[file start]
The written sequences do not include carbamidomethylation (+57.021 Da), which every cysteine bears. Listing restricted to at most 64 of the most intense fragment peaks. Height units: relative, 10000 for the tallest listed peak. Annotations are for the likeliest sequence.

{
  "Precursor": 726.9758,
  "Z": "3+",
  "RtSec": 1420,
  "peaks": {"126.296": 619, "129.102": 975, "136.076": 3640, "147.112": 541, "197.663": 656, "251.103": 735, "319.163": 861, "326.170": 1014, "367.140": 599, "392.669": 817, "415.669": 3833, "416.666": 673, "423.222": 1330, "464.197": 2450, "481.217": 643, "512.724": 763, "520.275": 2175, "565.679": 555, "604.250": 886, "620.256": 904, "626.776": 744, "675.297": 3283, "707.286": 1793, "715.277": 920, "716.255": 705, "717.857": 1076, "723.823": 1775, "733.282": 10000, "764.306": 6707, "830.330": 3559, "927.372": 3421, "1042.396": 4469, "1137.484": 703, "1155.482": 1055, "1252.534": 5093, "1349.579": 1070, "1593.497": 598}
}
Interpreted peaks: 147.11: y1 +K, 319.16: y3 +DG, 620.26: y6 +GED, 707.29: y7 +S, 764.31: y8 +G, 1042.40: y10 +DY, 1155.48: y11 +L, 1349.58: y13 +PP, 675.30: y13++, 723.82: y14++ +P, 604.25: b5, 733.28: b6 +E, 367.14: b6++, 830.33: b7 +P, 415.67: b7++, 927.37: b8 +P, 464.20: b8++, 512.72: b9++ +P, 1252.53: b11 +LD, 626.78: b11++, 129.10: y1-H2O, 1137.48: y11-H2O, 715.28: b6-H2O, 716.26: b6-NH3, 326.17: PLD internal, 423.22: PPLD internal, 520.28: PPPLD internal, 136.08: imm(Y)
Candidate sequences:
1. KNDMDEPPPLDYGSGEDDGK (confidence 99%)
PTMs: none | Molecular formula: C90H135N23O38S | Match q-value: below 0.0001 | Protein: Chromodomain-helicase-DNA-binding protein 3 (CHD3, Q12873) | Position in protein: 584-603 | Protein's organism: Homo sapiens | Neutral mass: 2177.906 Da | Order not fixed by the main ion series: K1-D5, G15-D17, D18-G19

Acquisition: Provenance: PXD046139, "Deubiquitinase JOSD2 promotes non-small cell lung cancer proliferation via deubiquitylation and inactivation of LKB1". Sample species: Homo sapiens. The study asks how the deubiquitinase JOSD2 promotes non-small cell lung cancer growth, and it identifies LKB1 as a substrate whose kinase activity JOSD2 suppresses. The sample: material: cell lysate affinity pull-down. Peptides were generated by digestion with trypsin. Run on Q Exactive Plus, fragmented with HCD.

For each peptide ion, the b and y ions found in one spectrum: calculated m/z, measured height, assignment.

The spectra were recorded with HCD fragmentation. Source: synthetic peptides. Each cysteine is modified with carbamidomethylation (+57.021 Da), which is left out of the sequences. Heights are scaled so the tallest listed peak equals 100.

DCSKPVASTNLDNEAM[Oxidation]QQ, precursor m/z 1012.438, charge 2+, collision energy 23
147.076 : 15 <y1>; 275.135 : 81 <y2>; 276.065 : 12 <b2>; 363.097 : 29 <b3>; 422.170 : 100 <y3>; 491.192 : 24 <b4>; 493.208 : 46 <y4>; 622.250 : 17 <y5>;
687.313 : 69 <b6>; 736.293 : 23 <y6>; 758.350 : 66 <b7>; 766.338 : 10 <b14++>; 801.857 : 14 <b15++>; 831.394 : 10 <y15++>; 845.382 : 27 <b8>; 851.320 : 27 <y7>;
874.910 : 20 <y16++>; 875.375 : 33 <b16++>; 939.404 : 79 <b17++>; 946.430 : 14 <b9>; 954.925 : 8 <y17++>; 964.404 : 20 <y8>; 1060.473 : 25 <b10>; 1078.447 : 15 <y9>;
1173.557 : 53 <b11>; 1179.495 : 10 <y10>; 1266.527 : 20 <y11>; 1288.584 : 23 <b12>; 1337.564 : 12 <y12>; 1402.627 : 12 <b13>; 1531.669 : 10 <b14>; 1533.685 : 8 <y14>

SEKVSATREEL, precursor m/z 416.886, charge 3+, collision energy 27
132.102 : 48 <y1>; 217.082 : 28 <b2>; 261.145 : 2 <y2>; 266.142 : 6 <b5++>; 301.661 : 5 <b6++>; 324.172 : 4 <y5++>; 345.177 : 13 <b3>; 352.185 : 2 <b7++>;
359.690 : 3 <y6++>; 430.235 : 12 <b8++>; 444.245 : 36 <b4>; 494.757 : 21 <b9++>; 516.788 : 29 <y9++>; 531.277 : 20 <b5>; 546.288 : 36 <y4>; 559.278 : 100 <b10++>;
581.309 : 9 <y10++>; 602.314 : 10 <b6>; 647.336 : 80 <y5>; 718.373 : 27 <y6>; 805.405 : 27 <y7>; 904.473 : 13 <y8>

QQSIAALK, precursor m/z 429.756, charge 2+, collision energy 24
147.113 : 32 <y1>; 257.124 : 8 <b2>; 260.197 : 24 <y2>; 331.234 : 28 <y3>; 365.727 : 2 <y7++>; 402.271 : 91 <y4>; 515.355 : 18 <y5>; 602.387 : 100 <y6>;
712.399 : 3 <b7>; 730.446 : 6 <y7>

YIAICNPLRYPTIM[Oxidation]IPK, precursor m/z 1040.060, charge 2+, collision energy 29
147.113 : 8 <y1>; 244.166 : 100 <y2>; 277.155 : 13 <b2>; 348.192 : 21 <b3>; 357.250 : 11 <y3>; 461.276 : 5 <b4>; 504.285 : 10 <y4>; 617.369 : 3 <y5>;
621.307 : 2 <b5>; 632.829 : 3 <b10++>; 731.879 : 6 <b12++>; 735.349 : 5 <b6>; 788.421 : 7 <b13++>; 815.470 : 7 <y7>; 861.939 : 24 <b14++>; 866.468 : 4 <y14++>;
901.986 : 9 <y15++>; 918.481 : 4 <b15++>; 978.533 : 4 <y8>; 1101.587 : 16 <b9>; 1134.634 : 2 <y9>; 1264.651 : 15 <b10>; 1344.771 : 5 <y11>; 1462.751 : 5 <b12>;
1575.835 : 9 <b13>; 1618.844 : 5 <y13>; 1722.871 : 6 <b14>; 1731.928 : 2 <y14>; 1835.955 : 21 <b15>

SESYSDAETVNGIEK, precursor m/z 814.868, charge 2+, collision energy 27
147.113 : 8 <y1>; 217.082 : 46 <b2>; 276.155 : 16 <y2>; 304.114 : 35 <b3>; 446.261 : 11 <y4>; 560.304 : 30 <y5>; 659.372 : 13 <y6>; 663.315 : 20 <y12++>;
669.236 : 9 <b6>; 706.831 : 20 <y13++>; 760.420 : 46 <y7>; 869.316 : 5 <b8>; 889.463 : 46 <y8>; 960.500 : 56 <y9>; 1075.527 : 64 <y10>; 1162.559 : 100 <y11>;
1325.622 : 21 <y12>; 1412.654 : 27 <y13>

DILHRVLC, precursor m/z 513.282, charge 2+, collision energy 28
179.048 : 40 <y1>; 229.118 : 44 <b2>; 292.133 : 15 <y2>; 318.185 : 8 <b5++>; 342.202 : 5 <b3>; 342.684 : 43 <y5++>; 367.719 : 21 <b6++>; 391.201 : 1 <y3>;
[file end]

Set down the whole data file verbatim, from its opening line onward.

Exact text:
The written sequences do not include carbamidomethylation (+57.021 Da), which every cysteine bears. Listing restricted to at most 64 of the most intense fragment peaks. Height units: relative, 10000 for the tallest listed peak. Annotations are for the likeliest sequence.

{
  "Precursor": 726.9758,
  "Z": "3+",
  "RtSec": 1420,
  "peaks": {"126.296": 619, "129.102": 975, "136.076": 3640, "147.112": 541, "197.663": 656, "251.103": 735, "319.163": 861, "326.170": 1014, "367.140": 599, "392.669": 817, "415.669": 3833, "416.666": 673, "423.222": 1330, "464.197": 2450, "481.217": 643, "512.724": 763, "520.275": 2175, "565.679": 555, "604.250": 886, "620.256": 904, "626.776": 744, "675.297": 3283, "707.286": 1793, "715.277": 920, "716.255": 705, "717.857": 1076, "723.823": 1775, "733.282": 10000, "764.306": 6707, "830.330": 3559, "927.372": 3421, "1042.396": 4469, "1137.484": 703, "1155.482": 1055, "1252.534": 5093, "1349.579": 1070, "1593.497": 598}
}
Interpreted peaks: 147.11: y1 +K, 319.16: y3 +DG, 620.26: y6 +GED, 707.29: y7 +S, 764.31: y8 +G, 1042.40: y10 +DY, 1155.48: y11 +L, 1349.58: y13 +PP, 675.30: y13++, 723.82: y14++ +P, 604.25: b5, 733.28: b6 +E, 367.14: b6++, 830.33: b7 +P, 415.67: b7++, 927.37: b8 +P, 464.20: b8++, 512.72: b9++ +P, 1252.53: b11 +LD, 626.78: b11++, 129.10: y1-H2O, 1137.48: y11-H2O, 715.28: b6-H2O, 716.26: b6-NH3, 326.17: PLD internal, 423.22: PPLD internal, 520.28: PPPLD internal, 136.08: imm(Y)
Candidate sequences:
1. KNDMDEPPPLDYGSGEDDGK (confidence 99%)
PTMs: none | Molecular formula: C90H135N23O38S | Match q-value: below 0.0001 | Protein: Chromodomain-helicase-DNA-binding protein 3 (CHD3, Q12873) | Position in protein: 584-603 | Protein's organism: Homo sapiens | Neutral mass: 2177.906 Da | Order not fixed by the main ion series: K1-D5, G15-D17, D18-G19

Acquisition: Provenance: PXD046139, "Deubiquitinase JOSD2 promotes non-small cell lung cancer proliferation via deubiquitylation and inactivation of LKB1". Sample species: Homo sapiens. The study asks how the deubiquitinase JOSD2 promotes non-small cell lung cancer growth, and it identifies LKB1 as a substrate whose kinase activity JOSD2 suppresses. The sample: material: cell lysate affinity pull-down. Peptides were generated by digestion with trypsin. Run on Q Exactive Plus, fragmented with HCD.

For each peptide ion, the b and y ions found in one spectrum: calculated m/z, measured height, assignment.

The spectra were recorded with HCD fragmentation. Source: synthetic peptides. Each cysteine is modified with carbamidomethylation (+57.021 Da), which is left out of the sequences. Heights are scaled so the tallest listed peak equals 100.

DCSKPVASTNLDNEAM[Oxidation]QQ, precursor m/z 1012.438, charge 2+, collision energy 23
147.076 : 15 <y1>; 275.135 : 81 <y2>; 276.065 : 12 <b2>; 363.097 : 29 <b3>; 422.170 : 100 <y3>; 491.192 : 24 <b4>; 493.208 : 46 <y4>; 622.250 : 17 <y5>;
687.313 : 69 <b6>; 736.293 : 23 <y6>; 758.350 : 66 <b7>; 766.338 : 10 <b14++>; 801.857 : 14 <b15++>; 831.394 : 10 <y15++>; 845.382 : 27 <b8>; 851.320 : 27 <y7>;
874.910 : 20 <y16++>; 875.375 : 33 <b16++>; 939.404 : 79 <b17++>; 946.430 : 14 <b9>; 954.925 : 8 <y17++>; 964.404 : 20 <y8>; 1060.473 : 25 <b10>; 1078.447 : 15 <y9>;
1173.557 : 53 <b11>; 1179.495 : 10 <y10>; 1266.527 : 20 <y11>; 1288.584 : 23 <b12>; 1337.564 : 12 <y12>; 1402.627 : 12 <b13>; 1531.669 : 10 <b14>; 1533.685 : 8 <y14>

SEKVSATREEL, precursor m/z 416.886, charge 3+, collision energy 27
132.102 : 48 <y1>; 217.082 : 28 <b2>; 261.145 : 2 <y2>; 266.142 : 6 <b5++>; 301.661 : 5 <b6++>; 324.172 : 4 <y5++>; 345.177 : 13 <b3>; 352.185 : 2 <b7++>;
359.690 : 3 <y6++>; 430.235 : 12 <b8++>; 444.245 : 36 <b4>; 494.757 : 21 <b9++>; 516.788 : 29 <y9++>; 531.277 : 20 <b5>; 546.288 : 36 <y4>; 559.278 : 100 <b10++>;
581.309 : 9 <y10++>; 602.314 : 10 <b6>; 647.336 : 80 <y5>; 718.373 : 27 <y6>; 805.405 : 27 <y7>; 904.473 : 13 <y8>

QQSIAALK, precursor m/z 429.756, charge 2+, collision energy 24
147.113 : 32 <y1>; 257.124 : 8 <b2>; 260.197 : 24 <y2>; 331.234 : 28 <y3>; 365.727 : 2 <y7++>; 402.271 : 91 <y4>; 515.355 : 18 <y5>; 602.387 : 100 <y6>;
712.399 : 3 <b7>; 730.446 : 6 <y7>

YIAICNPLRYPTIM[Oxidation]IPK, precursor m/z 1040.060, charge 2+, collision energy 29
147.113 : 8 <y1>; 244.166 : 100 <y2>; 277.155 : 13 <b2>; 348.192 : 21 <b3>; 357.250 : 11 <y3>; 461.276 : 5 <b4>; 504.285 : 10 <y4>; 617.369 : 3 <y5>;
621.307 : 2 <b5>; 632.829 : 3 <b10++>; 731.879 : 6 <b12++>; 735.349 : 5 <b6>; 788.421 : 7 <b13++>; 815.470 : 7 <y7>; 861.939 : 24 <b14++>; 866.468 : 4 <y14++>;
901.986 : 9 <y15++>; 918.481 : 4 <b15++>; 978.533 : 4 <y8>; 1101.587 : 16 <b9>; 1134.634 : 2 <y9>; 1264.651 : 15 <b10>; 1344.771 : 5 <y11>; 1462.751 : 5 <b12>;
1575.835 : 9 <b13>; 1618.844 : 5 <y13>; 1722.871 : 6 <b14>; 1731.928 : 2 <y14>; 1835.955 : 21 <b15>

SESYSDAETVNGIEK, precursor m/z 814.868, charge 2+, collision energy 27
147.113 : 8 <y1>; 217.082 : 46 <b2>; 276.155 : 16 <y2>; 304.114 : 35 <b3>; 446.261 : 11 <y4>; 560.304 : 30 <y5>; 659.372 : 13 <y6>; 663.315 : 20 <y12++>;
669.236 : 9 <b6>; 706.831 : 20 <y13++>; 760.420 : 46 <y7>; 869.316 : 5 <b8>; 889.463 : 46 <y8>; 960.500 : 56 <y9>; 1075.527 : 64 <y10>; 1162.559 : 100 <y11>;
1325.622 : 21 <y12>; 1412.654 : 27 <y13>

DILHRVLC, precursor m/z 513.282, charge 2+, collision energy 28
179.048 : 40 <y1>; 229.118 : 44 <b2>; 292.133 : 15 <y2>; 318.185 : 8 <b5++>; 342.202 : 5 <b3>; 342.684 : 43 <y5++>; 367.719 : 21 <b6++>; 391.201 : 1 <y3>;